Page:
A lengthy article appeared recently in New York Magazine entitled “Waking Up from the Pill”. Of the various retrospectives on the birth control pill that have appeared in the mainstream media this year — the 50th anniversary of the Pill’s introduction in 1960 — this one, despite several shortcomings, is notable for its in-depth discussion of its often ignored negative side effects.
A Different Sort of Birthday Party
“One day, my mom took me to my family doctor. He wrote something on a prescription pad and said, ‘Take one of these every day, and all your periods will be regular.’ ” She laughs heartily. “What a thrill! He didn’t even tell me it was birth control.”
Infertility: “The Pill’s Primary Side Effect”
The fact is that the Pill, while giving women control of their bodies for the first time in history, allowed them to forget about the biological realities of being female until it was, in some cases, too late. It changed the narrative of women’s lives, so that it was much easier to put off having children until all the fun had been had (or financial pressures lessened).
Until the past couple of decades, even most die-hard feminists were still married at 25 and pregnant by 28, so they never had to deal with fertility problems, since a tiny percentage of women experience problems conceiving before the age of 28.
Now many New York women have shifted their attempts at conception back about ten years. And the experience of trying to get pregnant at that age amounts to a new stage in women’s lives, a kind of second adolescence. For many, this passage into childbearing—a Gail Sheehy–esque one, with its own secrets and rituals—is as fraught a time as the one before was carefree.
Suddenly, one anxiety—Am I pregnant?—is replaced by another: Can I get pregnant? … The Pill didn’t create the field of infertility medicine, but it turned it into an enormous industry. Inadvertently, indirectly, infertility has become the Pill’s primary (physical) side effect.
And ironically, this most basic of women’s issues is one that traditional feminism has a very hard time processing—the notion that this freedom might have a cost is thought to be so dangerous it shouldn’t be mentioned.
Earlier this decade, there was an outcry when the American Society for Reproductive Medicine commissioned an ad campaign on New York City buses featuring a baby bottle fashioned as an upside-down hourglass (around the same time, Sylvia Ann Hewlett, an economist, made headlines with a suggestion that women would be better off having their kids in their twenties and entering the workforce a half-dozen or so years later).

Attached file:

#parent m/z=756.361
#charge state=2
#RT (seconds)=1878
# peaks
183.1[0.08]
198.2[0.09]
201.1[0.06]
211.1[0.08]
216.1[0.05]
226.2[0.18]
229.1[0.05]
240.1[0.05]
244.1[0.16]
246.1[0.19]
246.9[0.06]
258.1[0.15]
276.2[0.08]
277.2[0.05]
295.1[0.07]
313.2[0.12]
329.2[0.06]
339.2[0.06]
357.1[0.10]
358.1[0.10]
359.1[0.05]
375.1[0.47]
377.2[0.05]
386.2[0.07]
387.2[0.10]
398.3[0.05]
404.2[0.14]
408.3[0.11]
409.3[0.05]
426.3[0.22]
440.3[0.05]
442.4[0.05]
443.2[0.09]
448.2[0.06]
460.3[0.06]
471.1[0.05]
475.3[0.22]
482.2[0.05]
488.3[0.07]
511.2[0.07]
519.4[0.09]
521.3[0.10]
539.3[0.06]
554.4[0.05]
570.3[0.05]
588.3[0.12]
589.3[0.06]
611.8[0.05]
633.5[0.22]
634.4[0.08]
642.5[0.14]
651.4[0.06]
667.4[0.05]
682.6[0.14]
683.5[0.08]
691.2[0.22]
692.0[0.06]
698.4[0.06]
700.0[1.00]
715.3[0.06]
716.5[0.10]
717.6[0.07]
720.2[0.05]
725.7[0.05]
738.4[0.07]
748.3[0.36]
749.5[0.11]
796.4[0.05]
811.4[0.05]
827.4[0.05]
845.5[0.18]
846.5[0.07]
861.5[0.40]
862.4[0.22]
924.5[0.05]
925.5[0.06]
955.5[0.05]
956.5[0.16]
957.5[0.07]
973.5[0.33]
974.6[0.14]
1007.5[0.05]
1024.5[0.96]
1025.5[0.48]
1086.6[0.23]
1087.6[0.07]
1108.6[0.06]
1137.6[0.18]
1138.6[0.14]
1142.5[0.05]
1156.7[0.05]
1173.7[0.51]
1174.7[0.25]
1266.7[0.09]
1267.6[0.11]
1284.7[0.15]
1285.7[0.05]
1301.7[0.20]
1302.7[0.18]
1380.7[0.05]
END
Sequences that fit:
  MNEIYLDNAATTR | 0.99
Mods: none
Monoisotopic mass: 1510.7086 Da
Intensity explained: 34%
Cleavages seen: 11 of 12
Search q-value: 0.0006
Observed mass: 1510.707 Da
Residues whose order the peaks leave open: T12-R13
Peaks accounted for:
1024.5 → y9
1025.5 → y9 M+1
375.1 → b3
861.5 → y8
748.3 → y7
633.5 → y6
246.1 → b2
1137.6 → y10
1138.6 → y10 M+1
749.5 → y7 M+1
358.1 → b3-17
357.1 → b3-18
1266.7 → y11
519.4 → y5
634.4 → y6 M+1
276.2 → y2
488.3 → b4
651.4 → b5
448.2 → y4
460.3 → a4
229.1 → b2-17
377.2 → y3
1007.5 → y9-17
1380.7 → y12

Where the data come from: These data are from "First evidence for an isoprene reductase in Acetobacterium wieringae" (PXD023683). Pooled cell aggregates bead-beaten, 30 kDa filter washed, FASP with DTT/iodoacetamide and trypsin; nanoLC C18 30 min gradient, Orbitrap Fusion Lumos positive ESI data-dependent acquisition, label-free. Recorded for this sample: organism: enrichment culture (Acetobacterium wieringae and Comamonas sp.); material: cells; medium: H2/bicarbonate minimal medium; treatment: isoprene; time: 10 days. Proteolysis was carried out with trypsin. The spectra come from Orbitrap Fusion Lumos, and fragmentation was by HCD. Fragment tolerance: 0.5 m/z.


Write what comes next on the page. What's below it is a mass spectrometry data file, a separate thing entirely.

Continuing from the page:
The National Organization for Women called the city bus ads a “scare campaign.” NOW’s president even wrote an editorial claiming that “women are, once again, made to feel anxious about their bodies and guilty about their choices.”
The Pill and Population Control
The whole point of the Pill from the beginning has been population control. Even though America was consuming more than 50 percent of the world’s resources in the late fifties (with 6 percent of the world’s population), eugenicist fears of the developing world’s excessive procreation ran rampant during the Cold War.
To me, this is a fantasy. You see, when I was young, people used to say the poor had too many children. Or, at the time of the famine in Ireland, they would say that the Irish had too many children. We were taking the food from Ireland, and the Irish were starving, and we said they were starving because they had too many children.
Now, we who are sated, who have to adopt the most extravagant and ridiculous devices to consume what we produce, while watching whole, vast populations getting hungrier and hungrier, overcome our feelings of guilt by persuading ourselves that these others are too numerous, have too many children.
They ask for bread and we give them contraceptives! In future history books it will be said, and it will be a very ignoble entry, that just at the moment in our history when we, through our scientific and technical ingenuity, could produce virtually as much food as we wanted to, just when we were opening up and exploring the universe, we set up a great whimpering and wailing, and said there were too many people in the world.
What Does the Future Hold?
That may be the world to which many are heading—even more medicalized and technologized, where all women freeze their eggs and submit to assisted reproductive technologies, and with it, more complicated choices and questions that bioethecists love to hash over.
Even Carl Djerassi, one of the inventors of the Pill (before he became a Stanford professor, playwright, and sci-fi novelist), has suggested that all forms of birth control will eventually become obsolete and the Pill “will end up in a museum.”
In his imaginings, girls and boys will deposit their eggs and sperm in a reproductive bank to be frozen at 20 or so and then get sterilized.
They’ll want to do this because genetic diagnoses of embryos will become increasingly sophisticated, and no one will want to risk having a child with birth defects, let alone a child of an unpreferred gender or one predisposed to a hairy back. When these people want to have children, either one or six, at 30 or 60 years old, they’ll make a withdrawal from the bank.
- What could it hurt?
- How could we have known?